All through high school, I would look at myself in the mirror and think “if only I didn’t have acne anymore, then I’d be pretty enough. Good enough. Confident enough.” Whatever adjective, I thought it all. Chalk it up to depression, anxiety, feeling out of place, I clearly needed an outlet, and my acne was right there.
Senior year, I had finally begun to accept it. I started calling myself a proud pizza-face. I thought, red splotches and scabs aren’t that bad to live with. I liked who I was as a person, and I saw myself making a lot of improvements in other areas of my mental health. I decided that I could deal with acne, and the scabs and marks that I associated with it.
But my mom wasn’t ready to accept me having acne forever, so she had me go to a dermatologist. I tried a few different types of antibiotics, but nothing ever stuck. Eventually, Mom decided we’d get serious– and I started taking Accutane. I took it all through my freshman year of college, and by the time I reached sophomore year, I was hardly getting any zits. I’d be picking in class, and I would find far less bumps. I started picking at the moles on my neck, but that proved to be extremely painful, so it was easy to stop myself. I continued to pick at my face in the mirror. I’d want to search for something to pop. I would pick at blackheads and whatever else looked remotely like it could turn into a blemish, but it wasn’t as satisfying anymore.
The strategies I put in place to make healthier choices were honestly subconscious. I started wearing hair ties on my wrist and rings on my fingers play with. I realized that while my right hand took notes, my left hand liked to have something to do, too. A hair tie or ring were perfectly adequate things to fiddle with. When I looked in the mirror, I realized that I didn’t have the urge to pick as much. With my skin starting to get a little better, the urge to pick was happening less. It was the slowest “breaking the cycle” I had ever experienced, to the point where I didn’t even know it was working.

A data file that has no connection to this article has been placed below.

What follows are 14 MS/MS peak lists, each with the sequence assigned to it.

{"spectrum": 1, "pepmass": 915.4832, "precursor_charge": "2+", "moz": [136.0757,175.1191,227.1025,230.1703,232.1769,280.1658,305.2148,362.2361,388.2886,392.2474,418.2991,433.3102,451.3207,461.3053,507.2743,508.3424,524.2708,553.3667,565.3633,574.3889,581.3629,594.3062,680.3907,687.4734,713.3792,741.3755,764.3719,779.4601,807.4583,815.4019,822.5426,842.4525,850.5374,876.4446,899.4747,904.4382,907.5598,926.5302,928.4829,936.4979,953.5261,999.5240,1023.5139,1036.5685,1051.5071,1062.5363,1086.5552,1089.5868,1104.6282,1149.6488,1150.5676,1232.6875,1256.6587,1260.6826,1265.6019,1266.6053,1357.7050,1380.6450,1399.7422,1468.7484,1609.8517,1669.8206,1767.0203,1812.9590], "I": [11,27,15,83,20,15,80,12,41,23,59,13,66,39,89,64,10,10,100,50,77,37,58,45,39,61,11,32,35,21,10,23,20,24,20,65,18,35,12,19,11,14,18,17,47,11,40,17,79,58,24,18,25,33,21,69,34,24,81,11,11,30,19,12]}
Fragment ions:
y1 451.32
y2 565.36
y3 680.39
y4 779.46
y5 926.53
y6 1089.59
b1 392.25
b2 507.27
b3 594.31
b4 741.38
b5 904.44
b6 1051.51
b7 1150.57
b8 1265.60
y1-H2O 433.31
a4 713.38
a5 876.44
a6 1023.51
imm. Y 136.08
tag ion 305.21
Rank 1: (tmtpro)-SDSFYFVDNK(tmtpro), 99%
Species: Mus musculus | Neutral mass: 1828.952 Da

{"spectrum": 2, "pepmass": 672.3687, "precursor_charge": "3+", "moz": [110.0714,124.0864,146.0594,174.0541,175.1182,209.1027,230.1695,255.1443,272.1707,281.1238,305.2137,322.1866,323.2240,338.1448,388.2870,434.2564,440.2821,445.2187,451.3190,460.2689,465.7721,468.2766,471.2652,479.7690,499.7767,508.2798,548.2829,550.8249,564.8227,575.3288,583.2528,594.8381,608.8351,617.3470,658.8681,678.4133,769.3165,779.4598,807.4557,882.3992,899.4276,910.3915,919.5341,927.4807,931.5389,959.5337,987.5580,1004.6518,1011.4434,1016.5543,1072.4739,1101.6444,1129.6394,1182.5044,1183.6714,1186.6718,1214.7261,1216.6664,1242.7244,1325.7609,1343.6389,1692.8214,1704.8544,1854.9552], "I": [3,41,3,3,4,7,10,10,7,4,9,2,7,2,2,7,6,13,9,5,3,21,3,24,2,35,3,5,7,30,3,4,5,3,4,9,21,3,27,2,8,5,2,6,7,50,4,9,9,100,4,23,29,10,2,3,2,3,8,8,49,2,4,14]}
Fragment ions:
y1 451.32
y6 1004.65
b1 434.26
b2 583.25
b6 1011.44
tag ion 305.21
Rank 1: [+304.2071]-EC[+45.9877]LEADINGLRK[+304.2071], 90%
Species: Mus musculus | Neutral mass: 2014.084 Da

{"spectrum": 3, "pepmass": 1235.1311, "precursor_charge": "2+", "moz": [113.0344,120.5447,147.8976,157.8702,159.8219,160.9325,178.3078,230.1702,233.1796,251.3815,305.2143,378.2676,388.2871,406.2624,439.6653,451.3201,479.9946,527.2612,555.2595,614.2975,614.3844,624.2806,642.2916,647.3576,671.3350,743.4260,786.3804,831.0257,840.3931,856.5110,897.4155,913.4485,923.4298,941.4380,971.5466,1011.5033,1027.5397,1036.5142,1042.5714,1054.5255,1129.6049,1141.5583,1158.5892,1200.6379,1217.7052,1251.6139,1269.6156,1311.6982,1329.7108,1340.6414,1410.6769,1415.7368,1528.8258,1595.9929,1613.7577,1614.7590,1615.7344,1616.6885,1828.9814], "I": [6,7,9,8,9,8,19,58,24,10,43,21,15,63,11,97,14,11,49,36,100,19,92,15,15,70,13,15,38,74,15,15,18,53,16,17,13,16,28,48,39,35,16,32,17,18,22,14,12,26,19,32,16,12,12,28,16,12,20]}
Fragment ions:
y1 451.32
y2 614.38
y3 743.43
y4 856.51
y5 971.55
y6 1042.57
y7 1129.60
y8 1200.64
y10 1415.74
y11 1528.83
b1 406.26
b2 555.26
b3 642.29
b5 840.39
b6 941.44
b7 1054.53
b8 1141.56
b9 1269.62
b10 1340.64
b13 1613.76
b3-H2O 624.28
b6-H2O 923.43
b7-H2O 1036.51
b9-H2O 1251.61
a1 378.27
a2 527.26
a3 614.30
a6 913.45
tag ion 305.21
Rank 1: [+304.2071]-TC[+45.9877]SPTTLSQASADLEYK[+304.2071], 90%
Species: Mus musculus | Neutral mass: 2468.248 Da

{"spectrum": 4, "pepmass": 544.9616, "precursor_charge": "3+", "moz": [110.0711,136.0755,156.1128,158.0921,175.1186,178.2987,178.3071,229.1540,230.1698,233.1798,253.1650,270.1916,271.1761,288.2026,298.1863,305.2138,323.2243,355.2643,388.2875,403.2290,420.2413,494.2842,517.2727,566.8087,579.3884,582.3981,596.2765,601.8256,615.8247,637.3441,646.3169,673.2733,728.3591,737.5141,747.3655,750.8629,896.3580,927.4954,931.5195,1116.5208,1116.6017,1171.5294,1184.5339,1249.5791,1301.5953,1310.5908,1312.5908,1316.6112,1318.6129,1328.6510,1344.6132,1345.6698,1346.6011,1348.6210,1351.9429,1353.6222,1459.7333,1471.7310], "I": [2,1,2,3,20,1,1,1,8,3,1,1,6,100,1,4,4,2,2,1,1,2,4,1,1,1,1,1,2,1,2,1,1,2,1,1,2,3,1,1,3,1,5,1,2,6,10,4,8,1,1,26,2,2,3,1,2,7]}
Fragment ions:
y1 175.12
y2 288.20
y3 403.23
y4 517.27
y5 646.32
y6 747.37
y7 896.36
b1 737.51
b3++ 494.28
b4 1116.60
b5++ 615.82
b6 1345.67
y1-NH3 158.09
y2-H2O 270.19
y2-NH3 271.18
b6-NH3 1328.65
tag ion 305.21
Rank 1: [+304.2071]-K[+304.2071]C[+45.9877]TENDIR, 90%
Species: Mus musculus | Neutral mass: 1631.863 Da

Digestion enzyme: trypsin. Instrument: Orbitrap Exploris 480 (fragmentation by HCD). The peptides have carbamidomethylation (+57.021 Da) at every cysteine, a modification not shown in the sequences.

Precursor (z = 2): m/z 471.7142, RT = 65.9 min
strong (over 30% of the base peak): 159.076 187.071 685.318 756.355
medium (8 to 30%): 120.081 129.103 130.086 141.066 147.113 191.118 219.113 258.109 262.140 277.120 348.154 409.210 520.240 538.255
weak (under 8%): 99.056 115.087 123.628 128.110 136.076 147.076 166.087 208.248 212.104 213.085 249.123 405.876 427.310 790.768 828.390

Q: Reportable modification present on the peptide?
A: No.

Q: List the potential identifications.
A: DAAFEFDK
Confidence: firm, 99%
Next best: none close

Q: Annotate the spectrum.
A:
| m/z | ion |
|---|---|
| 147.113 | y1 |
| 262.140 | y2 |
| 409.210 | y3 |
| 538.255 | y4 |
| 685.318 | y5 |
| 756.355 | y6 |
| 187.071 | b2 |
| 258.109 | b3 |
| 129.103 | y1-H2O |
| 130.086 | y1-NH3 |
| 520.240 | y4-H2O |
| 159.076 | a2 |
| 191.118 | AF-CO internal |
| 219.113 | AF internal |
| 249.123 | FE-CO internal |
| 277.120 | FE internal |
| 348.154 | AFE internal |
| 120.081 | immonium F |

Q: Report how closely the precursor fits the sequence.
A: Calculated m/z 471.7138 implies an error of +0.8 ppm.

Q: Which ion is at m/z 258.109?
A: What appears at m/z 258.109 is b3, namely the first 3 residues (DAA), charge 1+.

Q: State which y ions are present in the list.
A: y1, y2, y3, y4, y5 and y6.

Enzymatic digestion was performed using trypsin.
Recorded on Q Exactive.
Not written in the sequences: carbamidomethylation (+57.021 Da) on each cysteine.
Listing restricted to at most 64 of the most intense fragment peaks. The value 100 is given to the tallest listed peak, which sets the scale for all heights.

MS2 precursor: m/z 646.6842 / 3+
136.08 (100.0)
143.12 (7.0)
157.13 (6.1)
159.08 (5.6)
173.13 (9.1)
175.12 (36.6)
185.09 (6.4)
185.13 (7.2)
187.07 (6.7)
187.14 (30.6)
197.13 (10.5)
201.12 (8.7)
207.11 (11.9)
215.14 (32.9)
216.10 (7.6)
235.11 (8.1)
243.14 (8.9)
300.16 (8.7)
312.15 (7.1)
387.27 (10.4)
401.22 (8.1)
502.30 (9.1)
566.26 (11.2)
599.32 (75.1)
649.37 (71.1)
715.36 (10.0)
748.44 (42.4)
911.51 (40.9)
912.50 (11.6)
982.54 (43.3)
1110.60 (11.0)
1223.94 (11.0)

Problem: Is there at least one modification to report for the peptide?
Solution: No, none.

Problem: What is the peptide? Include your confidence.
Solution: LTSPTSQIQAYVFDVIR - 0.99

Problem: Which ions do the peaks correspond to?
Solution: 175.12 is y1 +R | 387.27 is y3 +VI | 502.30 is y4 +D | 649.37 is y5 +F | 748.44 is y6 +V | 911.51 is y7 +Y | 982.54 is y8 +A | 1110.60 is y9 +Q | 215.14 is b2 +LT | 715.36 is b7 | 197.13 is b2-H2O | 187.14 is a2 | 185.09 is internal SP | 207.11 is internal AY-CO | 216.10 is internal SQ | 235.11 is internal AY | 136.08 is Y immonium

By the time I started work at HabitAware, I had gotten pretty good at finding substitutes to skin-picking. But then I started work, learned what a BFRB was, and I realized – oh. It wasn’t the acne that was leaving open wounds on my face. It was my inability to leave it alone. But, somehow, I had figured out ways to channel that restless energy elsewhere. And if I put actual intention behind it, I’d be able to have an even better understanding and control of my skin-picking than I already did. There are still bad days. If I’m breaking out I have to watch what my hands are doing when I’m working. Even now, If I see myself in the mirror and there’s a prominent white head, my hands go to pick at it, guaranteed. I have to stop myself and ask, “is that really what you want?” That’s where Keen comes in handy for me. Keen's vibration is my little prompt to tell myself, “is that what you want?” Sometimes, it feels like all I want in the moment is to get that thing off of my face. But, sometimes, I answer “no, I don’t want to pop that.” Then I gently wash my face and go on with my day.
My hands still want to keep busy. I’ll find myself playing with loose threads on my clothes, twirling my hair, fiddling with whatever is around– but as long as it’s not my skin, I’m happy. My Keen is trained for skin picking and keeps me on track when I have to sit down and do heavy reading or note taking. I know that dermatillomania, and wanting my fingers to have something to do, is something I’m always going to deal with. But now, thanks to the replacement strategies and self-care I’ve developed, and everything I learned at HabitAware, I feel pretty well prepared to take on my mental health journey, one step at a time.